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Levinas and Political Subjectivity in an Age of Global Biopower

Stone, Matthew (2010) 'Levinas and Political Subjectivity in an Age of Global Biopower.' Law, Culture and the Humanities, 6 (1). 105 - 123. ISSN 1743-8721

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Abstract

<jats:p> A common way in which to apply Emmanuel Levinas’ philosophy to legal and political theory is through an “inverted” liberalist model, whereby the pre-political ethical duty to the other is politicized by the state, institutions, and rights. This paper argues such a position is untenable in the light of a progressive reading of sovereignty, and takes on the task of thinking an approach to Levinas and politics in the wake of law’s complicity with globalized sovereign biopower. In light of this complicity, and retaining the core of Levinas’ philosophical thesis on subjectivity, it proposes ultimately that political subjectivity must be (i) structured against law, (ii) divorced from the goal of a just polity, and (iii) thought through a phenomenology of injustice. </jats:p>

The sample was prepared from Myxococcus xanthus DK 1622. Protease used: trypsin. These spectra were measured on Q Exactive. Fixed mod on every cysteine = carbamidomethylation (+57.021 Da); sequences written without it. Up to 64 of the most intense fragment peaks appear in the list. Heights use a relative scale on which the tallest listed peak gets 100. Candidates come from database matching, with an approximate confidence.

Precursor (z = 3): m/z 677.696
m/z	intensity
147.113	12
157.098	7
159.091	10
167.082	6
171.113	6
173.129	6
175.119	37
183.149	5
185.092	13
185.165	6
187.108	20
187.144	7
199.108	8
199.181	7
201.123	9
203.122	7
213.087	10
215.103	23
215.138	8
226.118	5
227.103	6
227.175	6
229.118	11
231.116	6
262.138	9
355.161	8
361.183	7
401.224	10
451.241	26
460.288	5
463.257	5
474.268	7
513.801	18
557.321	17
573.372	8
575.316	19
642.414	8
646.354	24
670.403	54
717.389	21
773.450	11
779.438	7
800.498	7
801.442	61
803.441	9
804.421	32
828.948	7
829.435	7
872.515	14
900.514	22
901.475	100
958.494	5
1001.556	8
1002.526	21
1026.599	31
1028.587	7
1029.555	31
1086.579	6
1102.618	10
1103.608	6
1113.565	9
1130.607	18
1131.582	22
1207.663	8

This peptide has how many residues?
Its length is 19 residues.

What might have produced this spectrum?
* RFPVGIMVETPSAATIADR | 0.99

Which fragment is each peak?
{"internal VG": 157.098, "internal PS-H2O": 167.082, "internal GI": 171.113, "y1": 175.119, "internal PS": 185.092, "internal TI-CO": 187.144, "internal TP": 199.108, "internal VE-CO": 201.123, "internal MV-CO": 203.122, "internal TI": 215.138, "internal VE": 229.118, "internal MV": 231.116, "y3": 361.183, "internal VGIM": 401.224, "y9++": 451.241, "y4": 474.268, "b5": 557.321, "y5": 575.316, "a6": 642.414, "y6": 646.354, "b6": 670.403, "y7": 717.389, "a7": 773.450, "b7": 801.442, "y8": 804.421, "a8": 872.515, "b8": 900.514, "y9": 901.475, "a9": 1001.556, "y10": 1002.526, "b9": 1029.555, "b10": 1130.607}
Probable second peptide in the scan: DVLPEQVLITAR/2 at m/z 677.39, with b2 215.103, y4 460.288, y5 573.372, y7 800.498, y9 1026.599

Item Type: Article
Subjects: J Political Science > JA Political science (General)
K Law > K Law (General)
Divisions: Faculty of Humanities > Law, School of
Depositing User: Jim Jamieson
Date Deposited: 30 Nov 2012 14:21
Last Modified: 22 Feb 2021 10:15
URI: http://repository.essex.ac.uk/id/eprint/4466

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